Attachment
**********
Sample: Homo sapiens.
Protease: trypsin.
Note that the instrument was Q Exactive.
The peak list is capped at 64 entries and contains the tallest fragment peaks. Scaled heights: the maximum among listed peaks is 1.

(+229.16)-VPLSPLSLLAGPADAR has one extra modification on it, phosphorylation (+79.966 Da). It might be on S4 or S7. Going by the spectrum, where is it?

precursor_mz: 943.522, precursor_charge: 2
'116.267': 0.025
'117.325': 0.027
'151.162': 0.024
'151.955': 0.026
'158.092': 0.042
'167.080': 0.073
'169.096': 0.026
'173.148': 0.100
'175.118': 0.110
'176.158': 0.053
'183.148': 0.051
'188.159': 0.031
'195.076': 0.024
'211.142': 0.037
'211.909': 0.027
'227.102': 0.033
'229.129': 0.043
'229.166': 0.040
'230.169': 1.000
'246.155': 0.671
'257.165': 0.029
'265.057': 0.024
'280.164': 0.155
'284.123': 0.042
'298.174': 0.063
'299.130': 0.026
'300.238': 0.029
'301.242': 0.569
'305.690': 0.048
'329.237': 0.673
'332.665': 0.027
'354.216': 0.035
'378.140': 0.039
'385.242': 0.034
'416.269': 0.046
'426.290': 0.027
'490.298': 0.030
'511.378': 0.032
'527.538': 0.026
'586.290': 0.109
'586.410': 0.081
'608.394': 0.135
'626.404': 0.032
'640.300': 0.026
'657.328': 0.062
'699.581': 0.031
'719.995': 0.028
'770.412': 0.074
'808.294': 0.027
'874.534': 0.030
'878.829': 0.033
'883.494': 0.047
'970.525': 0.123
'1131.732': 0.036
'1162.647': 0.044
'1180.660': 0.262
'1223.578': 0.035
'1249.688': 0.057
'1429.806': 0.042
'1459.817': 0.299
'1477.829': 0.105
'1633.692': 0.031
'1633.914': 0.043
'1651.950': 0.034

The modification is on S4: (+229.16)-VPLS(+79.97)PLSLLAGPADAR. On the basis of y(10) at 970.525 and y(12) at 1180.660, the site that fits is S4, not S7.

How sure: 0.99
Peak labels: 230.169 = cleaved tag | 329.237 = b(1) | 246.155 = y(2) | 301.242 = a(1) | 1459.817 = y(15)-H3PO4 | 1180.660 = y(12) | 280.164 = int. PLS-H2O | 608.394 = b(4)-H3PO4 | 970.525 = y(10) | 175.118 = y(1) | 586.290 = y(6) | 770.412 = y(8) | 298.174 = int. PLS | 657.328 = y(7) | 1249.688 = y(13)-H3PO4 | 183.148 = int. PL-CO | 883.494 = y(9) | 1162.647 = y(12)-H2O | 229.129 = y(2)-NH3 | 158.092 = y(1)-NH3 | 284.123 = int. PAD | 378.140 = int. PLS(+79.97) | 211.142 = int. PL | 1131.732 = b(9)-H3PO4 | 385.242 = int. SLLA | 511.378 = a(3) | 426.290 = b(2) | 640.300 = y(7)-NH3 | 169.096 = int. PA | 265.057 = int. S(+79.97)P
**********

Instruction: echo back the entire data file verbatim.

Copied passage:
Sample: Homo sapiens.
Protease: trypsin.
Note that the instrument was Q Exactive.
The peak list is capped at 64 entries and contains the tallest fragment peaks. Scaled heights: the maximum among listed peaks is 1.

(+229.16)-VPLSPLSLLAGPADAR has one extra modification on it, phosphorylation (+79.966 Da). It might be on S4 or S7. Going by the spectrum, where is it?

precursor_mz: 943.522, precursor_charge: 2
'116.267': 0.025
'117.325': 0.027
'151.162': 0.024
'151.955': 0.026
'158.092': 0.042
'167.080': 0.073
'169.096': 0.026
'173.148': 0.100
'175.118': 0.110
'176.158': 0.053
'183.148': 0.051
'188.159': 0.031
'195.076': 0.024
'211.142': 0.037
'211.909': 0.027
'227.102': 0.033
'229.129': 0.043
'229.166': 0.040
'230.169': 1.000
'246.155': 0.671
'257.165': 0.029
'265.057': 0.024
'280.164': 0.155
'284.123': 0.042
'298.174': 0.063
'299.130': 0.026
'300.238': 0.029
'301.242': 0.569
'305.690': 0.048
'329.237': 0.673
'332.665': 0.027
'354.216': 0.035
'378.140': 0.039
'385.242': 0.034
'416.269': 0.046
'426.290': 0.027
'490.298': 0.030
'511.378': 0.032
'527.538': 0.026
'586.290': 0.109
'586.410': 0.081
'608.394': 0.135
'626.404': 0.032
'640.300': 0.026
'657.328': 0.062
'699.581': 0.031
'719.995': 0.028
'770.412': 0.074
'808.294': 0.027
'874.534': 0.030
'878.829': 0.033
'883.494': 0.047
'970.525': 0.123
'1131.732': 0.036
'1162.647': 0.044
'1180.660': 0.262
'1223.578': 0.035
'1249.688': 0.057
'1429.806': 0.042
'1459.817': 0.299
'1477.829': 0.105
'1633.692': 0.031
'1633.914': 0.043
'1651.950': 0.034

The modification is on S4: (+229.16)-VPLS(+79.97)PLSLLAGPADAR. On the basis of y(10) at 970.525 and y(12) at 1180.660, the site that fits is S4, not S7.

How sure: 0.99
Peak labels: 230.169 = cleaved tag | 329.237 = b(1) | 246.155 = y(2) | 301.242 = a(1) | 1459.817 = y(15)-H3PO4 | 1180.660 = y(12) | 280.164 = int. PLS-H2O | 608.394 = b(4)-H3PO4 | 970.525 = y(10) | 175.118 = y(1) | 586.290 = y(6) | 770.412 = y(8) | 298.174 = int. PLS | 657.328 = y(7) | 1249.688 = y(13)-H3PO4 | 183.148 = int. PL-CO | 883.494 = y(9) | 1162.647 = y(12)-H2O | 229.129 = y(2)-NH3 | 158.092 = y(1)-NH3 | 284.123 = int. PAD | 378.140 = int. PLS(+79.97) | 211.142 = int. PL | 1131.732 = b(9)-H3PO4 | 385.242 = int. SLLA | 511.378 = a(3) | 426.290 = b(2) | 640.300 = y(7)-NH3 | 169.096 = int. PA | 265.057 = int. S(+79.97)P